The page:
“High viscosity whey protein” is whey protein that is more resistant to flow than typical whey protein because the protein has been physically modified by methods known in the art. Such proteins are known in the art; examples include Nollibel KLM (Pascobel Corp., Longueil, Quebec), Bravo 550 (Grande Ingredients Group, Lomira, Wis.), and DairyLo PC (Parmalat Canada, Etobiicoke, Ontario).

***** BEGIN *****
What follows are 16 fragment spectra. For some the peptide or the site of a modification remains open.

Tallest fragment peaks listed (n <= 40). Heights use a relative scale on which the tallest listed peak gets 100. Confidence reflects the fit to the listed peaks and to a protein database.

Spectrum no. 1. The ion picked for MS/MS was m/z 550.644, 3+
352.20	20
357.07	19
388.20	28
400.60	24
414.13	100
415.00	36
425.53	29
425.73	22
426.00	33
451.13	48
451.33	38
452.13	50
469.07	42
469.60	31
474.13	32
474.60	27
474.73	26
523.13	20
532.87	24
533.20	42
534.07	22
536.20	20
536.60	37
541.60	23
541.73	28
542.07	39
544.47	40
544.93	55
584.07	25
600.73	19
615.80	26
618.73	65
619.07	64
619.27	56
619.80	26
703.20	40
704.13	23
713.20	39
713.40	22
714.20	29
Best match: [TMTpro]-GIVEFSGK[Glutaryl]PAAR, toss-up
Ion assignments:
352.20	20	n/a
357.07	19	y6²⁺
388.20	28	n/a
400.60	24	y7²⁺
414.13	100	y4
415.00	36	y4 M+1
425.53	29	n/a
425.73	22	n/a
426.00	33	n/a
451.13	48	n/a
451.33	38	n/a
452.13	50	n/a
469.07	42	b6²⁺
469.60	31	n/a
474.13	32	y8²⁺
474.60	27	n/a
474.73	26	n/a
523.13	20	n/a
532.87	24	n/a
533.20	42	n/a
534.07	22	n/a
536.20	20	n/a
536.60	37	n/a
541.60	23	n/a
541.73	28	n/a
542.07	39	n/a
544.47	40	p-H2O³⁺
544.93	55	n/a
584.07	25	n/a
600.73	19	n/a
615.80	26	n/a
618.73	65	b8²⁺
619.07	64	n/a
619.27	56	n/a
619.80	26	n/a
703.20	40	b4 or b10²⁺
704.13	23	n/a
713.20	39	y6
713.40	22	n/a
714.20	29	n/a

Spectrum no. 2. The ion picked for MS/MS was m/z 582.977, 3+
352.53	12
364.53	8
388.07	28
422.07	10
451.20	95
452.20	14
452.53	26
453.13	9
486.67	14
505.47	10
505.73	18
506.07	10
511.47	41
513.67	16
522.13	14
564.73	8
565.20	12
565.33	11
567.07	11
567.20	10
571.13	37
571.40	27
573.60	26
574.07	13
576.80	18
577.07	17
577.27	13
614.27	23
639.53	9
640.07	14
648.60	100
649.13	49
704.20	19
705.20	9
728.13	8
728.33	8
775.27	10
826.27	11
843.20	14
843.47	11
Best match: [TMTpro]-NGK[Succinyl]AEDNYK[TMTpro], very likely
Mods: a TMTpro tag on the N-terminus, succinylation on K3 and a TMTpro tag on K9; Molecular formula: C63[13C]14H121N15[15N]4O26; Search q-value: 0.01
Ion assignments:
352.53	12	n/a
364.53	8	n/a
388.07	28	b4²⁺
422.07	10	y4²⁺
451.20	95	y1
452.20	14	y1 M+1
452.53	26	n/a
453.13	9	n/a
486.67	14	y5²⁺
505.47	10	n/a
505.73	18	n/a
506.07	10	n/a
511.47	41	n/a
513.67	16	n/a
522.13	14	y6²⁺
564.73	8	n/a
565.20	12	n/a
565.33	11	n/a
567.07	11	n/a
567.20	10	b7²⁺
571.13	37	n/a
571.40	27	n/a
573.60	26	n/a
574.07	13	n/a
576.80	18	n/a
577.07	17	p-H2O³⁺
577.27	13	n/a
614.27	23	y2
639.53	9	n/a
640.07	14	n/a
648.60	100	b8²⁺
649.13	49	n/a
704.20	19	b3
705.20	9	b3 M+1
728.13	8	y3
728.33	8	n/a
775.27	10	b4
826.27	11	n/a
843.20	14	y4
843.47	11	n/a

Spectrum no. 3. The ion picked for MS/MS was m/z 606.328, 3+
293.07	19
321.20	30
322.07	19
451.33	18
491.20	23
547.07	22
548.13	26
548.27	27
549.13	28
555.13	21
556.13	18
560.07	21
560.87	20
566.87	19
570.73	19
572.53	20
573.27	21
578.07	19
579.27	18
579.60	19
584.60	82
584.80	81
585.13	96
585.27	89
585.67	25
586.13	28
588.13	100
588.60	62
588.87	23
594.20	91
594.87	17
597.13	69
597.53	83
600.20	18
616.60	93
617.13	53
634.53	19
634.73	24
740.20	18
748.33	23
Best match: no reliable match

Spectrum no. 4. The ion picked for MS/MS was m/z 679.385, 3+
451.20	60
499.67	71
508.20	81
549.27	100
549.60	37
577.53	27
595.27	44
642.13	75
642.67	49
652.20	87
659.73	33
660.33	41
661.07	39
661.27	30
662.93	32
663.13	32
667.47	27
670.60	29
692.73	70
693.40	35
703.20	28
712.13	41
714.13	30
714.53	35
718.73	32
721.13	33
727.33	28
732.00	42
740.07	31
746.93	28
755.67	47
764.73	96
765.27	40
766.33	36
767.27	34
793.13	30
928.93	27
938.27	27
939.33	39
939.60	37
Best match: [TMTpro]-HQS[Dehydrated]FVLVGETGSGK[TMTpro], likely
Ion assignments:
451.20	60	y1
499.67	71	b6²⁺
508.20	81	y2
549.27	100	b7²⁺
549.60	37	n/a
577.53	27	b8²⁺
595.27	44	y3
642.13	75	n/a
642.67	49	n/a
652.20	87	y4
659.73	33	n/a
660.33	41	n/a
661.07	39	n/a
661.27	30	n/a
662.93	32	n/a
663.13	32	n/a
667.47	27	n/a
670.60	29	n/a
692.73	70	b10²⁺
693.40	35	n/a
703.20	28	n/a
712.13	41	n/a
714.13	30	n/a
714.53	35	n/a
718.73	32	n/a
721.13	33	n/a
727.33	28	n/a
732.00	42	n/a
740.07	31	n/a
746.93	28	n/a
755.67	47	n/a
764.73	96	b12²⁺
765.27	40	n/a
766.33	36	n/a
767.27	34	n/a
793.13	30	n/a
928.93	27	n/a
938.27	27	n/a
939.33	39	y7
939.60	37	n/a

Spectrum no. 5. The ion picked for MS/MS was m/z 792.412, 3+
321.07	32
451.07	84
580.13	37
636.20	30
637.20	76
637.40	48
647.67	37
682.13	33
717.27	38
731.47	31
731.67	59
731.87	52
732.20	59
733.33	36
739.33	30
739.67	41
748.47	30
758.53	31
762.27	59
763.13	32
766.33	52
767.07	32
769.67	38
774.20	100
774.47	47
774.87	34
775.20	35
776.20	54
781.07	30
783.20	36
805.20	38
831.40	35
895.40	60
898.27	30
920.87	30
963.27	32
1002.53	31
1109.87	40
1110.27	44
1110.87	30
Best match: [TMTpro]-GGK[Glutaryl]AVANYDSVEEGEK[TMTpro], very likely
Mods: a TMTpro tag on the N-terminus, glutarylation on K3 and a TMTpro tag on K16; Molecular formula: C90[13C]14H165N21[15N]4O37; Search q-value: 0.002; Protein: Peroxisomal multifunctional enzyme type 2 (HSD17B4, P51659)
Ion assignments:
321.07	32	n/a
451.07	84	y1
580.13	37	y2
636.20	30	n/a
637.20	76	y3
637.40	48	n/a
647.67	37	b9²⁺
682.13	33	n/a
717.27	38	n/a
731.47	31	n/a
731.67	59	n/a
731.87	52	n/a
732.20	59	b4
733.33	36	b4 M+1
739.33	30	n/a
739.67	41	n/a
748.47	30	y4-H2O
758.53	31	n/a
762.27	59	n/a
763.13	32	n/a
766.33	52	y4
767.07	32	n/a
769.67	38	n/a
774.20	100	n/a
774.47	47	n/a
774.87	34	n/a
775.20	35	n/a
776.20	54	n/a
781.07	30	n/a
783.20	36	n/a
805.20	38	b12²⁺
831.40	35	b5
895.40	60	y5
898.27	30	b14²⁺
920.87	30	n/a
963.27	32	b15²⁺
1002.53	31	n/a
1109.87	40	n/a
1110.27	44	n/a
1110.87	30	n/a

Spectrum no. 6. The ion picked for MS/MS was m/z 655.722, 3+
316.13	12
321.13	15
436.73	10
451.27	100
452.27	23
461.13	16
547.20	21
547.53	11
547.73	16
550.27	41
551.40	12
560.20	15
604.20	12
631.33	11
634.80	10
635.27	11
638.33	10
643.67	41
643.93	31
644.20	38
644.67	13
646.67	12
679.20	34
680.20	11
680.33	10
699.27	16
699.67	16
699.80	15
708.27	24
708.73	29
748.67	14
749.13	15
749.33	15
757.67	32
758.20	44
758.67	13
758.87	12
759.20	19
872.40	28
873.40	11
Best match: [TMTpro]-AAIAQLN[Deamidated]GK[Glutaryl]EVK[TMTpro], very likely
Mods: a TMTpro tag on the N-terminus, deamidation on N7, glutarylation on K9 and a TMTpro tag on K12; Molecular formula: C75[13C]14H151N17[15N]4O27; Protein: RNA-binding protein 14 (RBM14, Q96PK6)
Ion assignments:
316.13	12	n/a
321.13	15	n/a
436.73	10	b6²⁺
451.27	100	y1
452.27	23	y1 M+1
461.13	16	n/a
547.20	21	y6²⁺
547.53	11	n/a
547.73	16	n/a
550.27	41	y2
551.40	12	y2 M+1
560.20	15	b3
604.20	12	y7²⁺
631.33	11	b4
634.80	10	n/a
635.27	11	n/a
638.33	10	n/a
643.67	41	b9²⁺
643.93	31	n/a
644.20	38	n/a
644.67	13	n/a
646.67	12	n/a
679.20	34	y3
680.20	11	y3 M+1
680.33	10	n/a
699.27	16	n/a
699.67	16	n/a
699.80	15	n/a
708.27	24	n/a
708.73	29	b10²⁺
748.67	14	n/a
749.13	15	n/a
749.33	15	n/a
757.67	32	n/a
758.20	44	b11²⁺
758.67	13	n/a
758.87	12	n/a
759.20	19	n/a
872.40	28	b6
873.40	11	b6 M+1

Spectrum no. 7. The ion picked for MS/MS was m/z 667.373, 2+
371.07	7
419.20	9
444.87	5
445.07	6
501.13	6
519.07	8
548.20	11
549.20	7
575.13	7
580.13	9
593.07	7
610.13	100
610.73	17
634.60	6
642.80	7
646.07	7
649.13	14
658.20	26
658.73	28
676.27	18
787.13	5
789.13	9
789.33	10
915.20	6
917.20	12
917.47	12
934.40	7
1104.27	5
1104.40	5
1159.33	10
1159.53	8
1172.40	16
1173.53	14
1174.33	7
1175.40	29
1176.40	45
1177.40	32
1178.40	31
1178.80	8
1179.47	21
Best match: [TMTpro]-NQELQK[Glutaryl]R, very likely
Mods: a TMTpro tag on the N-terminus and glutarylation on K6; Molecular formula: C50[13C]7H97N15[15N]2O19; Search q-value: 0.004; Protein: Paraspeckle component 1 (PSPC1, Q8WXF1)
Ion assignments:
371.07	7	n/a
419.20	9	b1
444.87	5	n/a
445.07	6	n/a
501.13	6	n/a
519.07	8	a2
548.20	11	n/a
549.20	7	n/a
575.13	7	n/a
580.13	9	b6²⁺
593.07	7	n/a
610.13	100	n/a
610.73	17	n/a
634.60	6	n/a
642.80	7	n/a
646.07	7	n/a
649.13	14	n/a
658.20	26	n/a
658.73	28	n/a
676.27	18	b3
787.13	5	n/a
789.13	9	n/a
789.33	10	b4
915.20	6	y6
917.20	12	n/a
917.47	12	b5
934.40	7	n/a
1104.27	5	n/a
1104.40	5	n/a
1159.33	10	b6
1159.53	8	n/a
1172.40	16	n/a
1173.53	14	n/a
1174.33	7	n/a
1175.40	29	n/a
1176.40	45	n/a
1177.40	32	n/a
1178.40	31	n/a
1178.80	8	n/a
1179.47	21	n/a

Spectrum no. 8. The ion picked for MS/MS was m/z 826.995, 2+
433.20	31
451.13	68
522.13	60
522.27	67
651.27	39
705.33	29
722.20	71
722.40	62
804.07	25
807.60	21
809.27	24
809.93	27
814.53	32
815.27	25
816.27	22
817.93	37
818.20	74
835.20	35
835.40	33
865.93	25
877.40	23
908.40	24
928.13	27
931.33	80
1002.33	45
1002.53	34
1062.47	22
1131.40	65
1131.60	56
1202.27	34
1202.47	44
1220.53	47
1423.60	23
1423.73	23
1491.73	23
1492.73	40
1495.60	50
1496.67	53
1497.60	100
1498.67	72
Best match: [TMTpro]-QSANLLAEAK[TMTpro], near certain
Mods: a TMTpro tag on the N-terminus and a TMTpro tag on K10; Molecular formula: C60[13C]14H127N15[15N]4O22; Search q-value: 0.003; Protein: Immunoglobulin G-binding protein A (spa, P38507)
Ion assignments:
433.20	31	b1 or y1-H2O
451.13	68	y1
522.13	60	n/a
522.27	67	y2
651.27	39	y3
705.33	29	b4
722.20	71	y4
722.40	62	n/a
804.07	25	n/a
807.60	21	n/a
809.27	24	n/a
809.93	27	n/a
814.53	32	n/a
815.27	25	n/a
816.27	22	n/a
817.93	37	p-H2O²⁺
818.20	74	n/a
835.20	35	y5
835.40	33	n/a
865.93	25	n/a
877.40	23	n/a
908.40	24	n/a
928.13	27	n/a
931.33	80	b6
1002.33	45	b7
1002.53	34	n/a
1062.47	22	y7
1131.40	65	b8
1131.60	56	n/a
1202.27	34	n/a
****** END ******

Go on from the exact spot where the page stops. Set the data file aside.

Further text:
“Emulsified high fat whey protein” is a fat stabilized by whey protein which is formed by preparing an emulsion of a dairy fat, whey protein, and water having an average particle size of about 0.5 to about 2 microns (preferably about 0.5 to about 1 microns) and which is then spray dried to form a powder. Preferably, the resulting powder has an average particle size of about 50 to about 400 microns. Preferably, the emulsified high fat whey protein contains about 40 to about 50 percent dairy fat, about 15 to about 20 percent whey protein, and about 1 to about 4 percent water. More preferably, this emulsion contains about 44 to about 46 percent dairy fat, about 18 to about 20 percent whey protein, and about 2 to about 3 percent water. The emulsified high fat whey protein can be employed in the present invention in the powder form or as reconstituted with an aqueous based liquid. This spray dried powder surprisingly has improved cheese-making functionality as compared to the individual ingredients. When used to prepared the process cheese of the present invention, the emulsified high fat whey protein provides good firmness and melting characteristics. The emulsified high fat whey protein powder can also be used in other cheese-making processes.